Mythic creatures, natural wonders, and the mysterious human impulse to collect are on beguiling display in this poetic tribute to the museums of an otherworldly island nation.
Iceland is home to only 330,000 people (roughly the population of Lexington, Kentucky) but more than 265 museums and public collectionsnearly one for every ten people. They range from the intensely physical, like the Icelandic Phallological Museum, which collects the penises of every mammal known to exist in Iceland, to the vaporously metaphysical, like the Museum of Icelandic Sorcery and Witchcraft, which poses a particularly Icelandic problem: How to display what can't be seen? In The Museum of Whales You Will Never See, A. Kendra Greene is our wise and whimsical guide through this cabinet of curiosities, showing us, in dreamlike anecdotes and more than thirty charming illustrations, how a seemingly random assortment of objectsa stuffed whooper swan, a rubber boot, a shard of obsidian, a chastity belt for ramscan map a people's past and future, their fears and obsessions. "The world is chockablock with untold wonders," she writes, "there for the taking, ready to be uncovered at any moment, if only we keep our eyes open."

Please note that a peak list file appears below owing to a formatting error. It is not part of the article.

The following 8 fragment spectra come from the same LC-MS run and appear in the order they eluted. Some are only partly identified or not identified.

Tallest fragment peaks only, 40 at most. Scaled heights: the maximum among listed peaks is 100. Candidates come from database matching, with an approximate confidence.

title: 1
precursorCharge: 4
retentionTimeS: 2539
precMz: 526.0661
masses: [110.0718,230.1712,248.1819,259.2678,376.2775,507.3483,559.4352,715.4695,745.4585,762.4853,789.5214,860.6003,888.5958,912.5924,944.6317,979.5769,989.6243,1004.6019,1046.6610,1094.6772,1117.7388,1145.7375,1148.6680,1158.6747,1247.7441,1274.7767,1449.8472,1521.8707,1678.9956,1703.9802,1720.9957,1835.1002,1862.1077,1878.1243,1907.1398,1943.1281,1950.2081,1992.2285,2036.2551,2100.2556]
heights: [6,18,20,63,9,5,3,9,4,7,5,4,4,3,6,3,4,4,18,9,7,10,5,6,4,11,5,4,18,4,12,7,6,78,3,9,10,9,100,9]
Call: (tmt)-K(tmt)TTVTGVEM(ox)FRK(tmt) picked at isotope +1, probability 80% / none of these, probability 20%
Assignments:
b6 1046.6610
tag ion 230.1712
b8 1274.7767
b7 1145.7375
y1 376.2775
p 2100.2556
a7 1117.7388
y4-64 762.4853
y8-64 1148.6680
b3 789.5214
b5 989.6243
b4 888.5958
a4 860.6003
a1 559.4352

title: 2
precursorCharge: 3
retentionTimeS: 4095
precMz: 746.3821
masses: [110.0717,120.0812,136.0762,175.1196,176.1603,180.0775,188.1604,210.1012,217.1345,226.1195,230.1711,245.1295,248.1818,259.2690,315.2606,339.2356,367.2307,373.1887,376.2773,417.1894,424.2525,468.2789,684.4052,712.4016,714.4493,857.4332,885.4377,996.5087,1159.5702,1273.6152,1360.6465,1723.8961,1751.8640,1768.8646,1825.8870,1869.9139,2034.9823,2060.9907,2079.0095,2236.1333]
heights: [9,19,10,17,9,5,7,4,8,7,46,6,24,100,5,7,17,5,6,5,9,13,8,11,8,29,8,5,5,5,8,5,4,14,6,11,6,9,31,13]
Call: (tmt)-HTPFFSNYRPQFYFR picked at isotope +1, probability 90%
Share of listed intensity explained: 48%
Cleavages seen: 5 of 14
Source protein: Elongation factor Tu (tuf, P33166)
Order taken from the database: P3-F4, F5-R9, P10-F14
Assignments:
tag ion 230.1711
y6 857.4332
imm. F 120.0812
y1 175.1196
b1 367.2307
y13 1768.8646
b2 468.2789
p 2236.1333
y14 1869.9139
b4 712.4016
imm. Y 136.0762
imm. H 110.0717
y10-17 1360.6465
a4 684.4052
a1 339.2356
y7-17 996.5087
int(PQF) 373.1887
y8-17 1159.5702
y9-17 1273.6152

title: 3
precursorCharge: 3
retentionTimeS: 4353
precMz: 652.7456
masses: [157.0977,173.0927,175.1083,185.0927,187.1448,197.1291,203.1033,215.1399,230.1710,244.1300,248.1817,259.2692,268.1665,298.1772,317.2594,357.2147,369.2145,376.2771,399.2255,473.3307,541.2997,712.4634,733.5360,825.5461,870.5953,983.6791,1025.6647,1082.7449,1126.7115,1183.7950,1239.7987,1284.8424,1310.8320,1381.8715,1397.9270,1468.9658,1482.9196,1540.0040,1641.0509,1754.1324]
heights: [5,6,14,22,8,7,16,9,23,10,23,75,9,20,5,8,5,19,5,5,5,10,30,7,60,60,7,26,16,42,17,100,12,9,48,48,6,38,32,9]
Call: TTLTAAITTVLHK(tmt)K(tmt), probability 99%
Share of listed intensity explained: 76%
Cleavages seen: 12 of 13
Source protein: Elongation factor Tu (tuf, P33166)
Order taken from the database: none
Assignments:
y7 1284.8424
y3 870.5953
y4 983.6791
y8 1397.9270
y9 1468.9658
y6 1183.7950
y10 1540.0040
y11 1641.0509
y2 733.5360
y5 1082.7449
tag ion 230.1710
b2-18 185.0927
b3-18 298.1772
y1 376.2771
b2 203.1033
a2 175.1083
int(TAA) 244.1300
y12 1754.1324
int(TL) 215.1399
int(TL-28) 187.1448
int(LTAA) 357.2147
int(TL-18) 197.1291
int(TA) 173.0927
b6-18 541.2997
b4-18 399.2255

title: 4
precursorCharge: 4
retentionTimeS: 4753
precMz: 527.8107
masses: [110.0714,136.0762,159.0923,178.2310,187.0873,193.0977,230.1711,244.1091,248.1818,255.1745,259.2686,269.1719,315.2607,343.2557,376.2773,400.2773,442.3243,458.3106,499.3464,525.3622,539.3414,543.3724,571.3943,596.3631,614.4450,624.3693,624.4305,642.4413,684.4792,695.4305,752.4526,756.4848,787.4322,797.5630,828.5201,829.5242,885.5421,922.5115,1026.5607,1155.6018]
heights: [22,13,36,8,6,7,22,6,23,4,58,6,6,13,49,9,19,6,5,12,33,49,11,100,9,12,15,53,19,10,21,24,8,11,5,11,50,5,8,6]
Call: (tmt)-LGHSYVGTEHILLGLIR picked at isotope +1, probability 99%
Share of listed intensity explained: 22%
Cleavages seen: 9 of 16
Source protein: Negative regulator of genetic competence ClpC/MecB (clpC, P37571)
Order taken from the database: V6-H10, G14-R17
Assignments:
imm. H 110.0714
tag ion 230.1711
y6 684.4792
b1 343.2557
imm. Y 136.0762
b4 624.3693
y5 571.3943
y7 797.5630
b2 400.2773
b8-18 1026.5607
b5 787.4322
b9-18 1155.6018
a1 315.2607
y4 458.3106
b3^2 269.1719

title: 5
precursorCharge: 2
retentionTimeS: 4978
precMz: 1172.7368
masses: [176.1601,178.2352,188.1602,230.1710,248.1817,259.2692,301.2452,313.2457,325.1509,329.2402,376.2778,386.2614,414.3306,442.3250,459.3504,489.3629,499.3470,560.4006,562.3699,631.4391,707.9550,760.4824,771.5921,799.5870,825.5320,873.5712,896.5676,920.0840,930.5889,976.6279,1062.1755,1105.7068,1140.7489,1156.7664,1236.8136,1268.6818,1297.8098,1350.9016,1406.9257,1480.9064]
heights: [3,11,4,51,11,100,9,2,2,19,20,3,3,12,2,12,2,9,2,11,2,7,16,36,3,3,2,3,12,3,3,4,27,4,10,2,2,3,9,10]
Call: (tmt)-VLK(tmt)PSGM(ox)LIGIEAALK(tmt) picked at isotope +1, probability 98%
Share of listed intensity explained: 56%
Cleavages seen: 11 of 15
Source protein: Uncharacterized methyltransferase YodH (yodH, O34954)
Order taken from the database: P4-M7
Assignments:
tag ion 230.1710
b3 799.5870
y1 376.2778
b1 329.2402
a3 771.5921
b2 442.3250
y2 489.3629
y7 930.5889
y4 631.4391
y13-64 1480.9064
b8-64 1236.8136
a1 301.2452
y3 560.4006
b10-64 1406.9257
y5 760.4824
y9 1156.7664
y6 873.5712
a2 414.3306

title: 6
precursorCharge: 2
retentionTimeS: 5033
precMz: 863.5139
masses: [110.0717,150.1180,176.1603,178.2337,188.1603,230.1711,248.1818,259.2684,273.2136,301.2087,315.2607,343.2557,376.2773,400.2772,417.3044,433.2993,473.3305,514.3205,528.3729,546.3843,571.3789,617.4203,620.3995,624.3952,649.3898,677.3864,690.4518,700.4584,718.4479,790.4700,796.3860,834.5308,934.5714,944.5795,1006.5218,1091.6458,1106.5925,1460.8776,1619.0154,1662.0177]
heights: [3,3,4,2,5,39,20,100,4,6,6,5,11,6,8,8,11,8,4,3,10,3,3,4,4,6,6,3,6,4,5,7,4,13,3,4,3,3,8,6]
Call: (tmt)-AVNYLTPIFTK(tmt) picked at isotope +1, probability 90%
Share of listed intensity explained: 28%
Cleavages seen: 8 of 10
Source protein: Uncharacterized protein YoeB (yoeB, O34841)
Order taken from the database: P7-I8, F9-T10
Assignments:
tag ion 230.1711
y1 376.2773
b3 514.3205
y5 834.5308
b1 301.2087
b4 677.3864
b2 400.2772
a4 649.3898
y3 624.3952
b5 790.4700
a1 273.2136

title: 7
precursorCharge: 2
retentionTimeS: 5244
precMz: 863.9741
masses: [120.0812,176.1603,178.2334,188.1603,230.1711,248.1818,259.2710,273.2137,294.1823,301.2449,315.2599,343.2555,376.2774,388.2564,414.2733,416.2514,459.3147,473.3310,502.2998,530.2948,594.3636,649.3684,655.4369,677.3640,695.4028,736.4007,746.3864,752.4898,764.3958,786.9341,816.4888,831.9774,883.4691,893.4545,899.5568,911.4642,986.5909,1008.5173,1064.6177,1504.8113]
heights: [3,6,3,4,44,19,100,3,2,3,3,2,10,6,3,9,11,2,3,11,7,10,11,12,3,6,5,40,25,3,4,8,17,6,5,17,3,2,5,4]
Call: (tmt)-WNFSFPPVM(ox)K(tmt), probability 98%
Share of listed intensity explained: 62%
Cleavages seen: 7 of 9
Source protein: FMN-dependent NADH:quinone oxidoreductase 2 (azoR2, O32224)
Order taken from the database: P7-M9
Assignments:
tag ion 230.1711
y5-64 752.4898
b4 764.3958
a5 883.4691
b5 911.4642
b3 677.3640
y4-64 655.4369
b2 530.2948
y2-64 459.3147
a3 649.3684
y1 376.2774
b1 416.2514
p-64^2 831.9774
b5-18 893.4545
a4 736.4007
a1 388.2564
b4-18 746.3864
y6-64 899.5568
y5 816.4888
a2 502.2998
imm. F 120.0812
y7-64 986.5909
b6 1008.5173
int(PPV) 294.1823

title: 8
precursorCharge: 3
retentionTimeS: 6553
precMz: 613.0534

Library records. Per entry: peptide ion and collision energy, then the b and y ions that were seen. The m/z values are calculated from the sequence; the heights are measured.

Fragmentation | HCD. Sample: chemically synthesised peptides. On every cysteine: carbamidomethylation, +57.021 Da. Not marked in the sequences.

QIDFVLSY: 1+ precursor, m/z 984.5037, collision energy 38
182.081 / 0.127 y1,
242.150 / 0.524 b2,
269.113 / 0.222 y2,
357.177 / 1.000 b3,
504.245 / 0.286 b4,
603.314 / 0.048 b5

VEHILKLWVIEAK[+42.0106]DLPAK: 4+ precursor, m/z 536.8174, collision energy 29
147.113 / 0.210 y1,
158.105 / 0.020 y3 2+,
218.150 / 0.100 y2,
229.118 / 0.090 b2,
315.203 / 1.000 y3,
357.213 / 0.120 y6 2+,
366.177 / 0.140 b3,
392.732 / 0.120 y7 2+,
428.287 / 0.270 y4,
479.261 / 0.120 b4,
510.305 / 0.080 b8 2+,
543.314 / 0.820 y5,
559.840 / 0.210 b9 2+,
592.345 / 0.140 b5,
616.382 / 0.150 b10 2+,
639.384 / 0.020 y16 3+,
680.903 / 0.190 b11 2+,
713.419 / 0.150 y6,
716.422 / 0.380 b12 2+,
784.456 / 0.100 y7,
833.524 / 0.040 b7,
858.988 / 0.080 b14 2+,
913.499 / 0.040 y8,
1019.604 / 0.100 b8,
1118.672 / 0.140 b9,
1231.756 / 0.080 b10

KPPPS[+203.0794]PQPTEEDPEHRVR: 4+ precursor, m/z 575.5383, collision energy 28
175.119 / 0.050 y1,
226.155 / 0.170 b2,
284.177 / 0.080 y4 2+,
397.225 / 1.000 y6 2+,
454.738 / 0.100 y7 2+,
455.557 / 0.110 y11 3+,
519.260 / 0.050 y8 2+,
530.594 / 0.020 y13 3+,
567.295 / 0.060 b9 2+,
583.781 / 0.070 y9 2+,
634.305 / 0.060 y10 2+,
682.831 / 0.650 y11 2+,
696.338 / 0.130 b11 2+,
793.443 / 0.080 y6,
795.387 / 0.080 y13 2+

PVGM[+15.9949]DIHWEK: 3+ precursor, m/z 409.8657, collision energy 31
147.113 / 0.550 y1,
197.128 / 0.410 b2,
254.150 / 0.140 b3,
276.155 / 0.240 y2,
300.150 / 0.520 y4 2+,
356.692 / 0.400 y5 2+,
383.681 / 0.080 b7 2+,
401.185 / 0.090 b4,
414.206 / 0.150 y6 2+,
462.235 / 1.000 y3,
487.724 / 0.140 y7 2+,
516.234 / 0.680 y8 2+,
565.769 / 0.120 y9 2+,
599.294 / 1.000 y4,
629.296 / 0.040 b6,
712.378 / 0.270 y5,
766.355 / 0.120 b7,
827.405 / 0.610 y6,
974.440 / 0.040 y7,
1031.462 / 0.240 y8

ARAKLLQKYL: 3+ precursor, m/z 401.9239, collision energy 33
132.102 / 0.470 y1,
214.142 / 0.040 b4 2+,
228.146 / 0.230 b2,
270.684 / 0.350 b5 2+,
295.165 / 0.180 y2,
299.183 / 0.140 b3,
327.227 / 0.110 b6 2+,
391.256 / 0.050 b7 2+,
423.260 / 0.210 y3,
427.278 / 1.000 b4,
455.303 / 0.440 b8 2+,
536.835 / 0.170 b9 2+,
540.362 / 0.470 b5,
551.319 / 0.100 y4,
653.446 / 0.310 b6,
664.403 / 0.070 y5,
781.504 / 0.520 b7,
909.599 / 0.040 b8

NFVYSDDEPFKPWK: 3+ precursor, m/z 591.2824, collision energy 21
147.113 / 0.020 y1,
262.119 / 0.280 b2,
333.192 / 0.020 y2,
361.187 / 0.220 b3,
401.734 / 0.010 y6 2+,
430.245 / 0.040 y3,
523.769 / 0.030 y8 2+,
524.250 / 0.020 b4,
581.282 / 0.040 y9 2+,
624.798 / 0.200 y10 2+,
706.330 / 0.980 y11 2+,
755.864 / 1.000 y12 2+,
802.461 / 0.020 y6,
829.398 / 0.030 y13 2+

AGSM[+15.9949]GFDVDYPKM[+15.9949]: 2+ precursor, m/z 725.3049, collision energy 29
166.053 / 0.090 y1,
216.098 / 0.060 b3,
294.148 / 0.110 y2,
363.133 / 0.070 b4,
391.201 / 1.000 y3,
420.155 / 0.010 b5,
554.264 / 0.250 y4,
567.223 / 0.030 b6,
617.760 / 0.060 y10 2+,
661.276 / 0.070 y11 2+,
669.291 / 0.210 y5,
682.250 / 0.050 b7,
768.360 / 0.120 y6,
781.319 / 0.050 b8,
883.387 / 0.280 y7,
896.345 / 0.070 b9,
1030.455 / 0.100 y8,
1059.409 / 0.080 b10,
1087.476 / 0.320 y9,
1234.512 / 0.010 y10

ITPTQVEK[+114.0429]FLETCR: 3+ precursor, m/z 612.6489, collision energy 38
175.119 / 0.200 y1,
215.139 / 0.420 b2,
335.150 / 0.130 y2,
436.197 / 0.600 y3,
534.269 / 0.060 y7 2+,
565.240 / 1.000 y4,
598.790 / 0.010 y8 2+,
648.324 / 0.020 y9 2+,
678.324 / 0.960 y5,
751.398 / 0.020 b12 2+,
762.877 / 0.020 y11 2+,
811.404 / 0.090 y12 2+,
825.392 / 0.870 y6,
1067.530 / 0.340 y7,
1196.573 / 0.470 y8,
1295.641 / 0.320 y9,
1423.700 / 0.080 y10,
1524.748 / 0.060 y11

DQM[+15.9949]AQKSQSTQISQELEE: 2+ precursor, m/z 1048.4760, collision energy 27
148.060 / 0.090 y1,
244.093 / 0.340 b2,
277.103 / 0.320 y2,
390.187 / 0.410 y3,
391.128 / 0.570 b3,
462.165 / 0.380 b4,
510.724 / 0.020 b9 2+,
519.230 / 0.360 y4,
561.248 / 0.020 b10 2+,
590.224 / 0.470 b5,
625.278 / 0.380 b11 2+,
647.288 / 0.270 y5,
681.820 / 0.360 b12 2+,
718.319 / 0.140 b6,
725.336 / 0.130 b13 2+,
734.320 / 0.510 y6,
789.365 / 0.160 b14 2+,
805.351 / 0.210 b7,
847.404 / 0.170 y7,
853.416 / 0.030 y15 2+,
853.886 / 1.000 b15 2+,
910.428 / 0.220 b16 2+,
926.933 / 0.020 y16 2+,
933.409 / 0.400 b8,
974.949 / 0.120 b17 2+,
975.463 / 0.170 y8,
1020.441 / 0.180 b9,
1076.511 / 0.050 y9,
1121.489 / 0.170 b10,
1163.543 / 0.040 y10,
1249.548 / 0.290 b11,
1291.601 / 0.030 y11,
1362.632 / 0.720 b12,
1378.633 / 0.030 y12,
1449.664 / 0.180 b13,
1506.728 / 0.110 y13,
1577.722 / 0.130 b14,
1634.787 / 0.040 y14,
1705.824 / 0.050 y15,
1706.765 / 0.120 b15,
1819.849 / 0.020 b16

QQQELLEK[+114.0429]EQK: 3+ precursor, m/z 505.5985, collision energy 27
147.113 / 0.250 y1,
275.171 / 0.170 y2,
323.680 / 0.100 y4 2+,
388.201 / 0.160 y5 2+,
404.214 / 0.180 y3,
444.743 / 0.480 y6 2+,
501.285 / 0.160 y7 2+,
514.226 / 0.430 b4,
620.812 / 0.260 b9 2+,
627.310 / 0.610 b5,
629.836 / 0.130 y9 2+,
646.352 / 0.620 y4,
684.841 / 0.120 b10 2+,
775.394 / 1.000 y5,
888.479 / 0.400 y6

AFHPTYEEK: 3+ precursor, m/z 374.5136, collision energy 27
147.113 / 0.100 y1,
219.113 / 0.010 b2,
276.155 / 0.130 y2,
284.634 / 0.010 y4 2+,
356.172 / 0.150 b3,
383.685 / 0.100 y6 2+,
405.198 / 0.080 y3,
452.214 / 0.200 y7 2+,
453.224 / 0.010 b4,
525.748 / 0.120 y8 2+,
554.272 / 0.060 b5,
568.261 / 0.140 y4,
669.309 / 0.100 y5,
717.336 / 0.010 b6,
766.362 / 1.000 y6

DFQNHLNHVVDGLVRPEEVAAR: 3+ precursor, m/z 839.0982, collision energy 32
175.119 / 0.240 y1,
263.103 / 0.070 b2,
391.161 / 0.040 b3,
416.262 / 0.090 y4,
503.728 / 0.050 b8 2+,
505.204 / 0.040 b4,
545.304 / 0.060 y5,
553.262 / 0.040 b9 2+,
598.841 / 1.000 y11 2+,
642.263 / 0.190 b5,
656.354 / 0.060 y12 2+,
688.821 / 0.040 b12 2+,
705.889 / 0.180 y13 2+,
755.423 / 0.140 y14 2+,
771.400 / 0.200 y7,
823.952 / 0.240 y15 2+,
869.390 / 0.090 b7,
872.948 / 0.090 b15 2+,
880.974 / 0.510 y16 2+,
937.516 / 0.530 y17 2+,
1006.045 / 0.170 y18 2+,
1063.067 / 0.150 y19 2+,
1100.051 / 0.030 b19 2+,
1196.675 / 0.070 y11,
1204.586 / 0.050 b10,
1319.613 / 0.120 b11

|Publisher:||Penguin Publishing Group|
|Product dimensions:||5.00(w) x 8.10(h) x 1.00(d)|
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Lilja collects me from the airport bus under a gray morning sky and, swinging my bag into her little silver car, asks if I got her message not to worry about the volcano. Because you shouldn’t, and it won’t affect your trip, and these things happen all the time.
The whole trans-Atlantic approach from Boston to Reykjavík takes less than five hours, which is scarcely time enough to fall asleep or start a third in-flight movie or convince yourself of the proper pronunciation of every unfamiliar letter in the Icelandic alphabet—eth and thorn, especially—but it is apparently long enough to board an airplane and cross half an ocean without having any idea you are aimed straight at a sudden increase in seismic activity.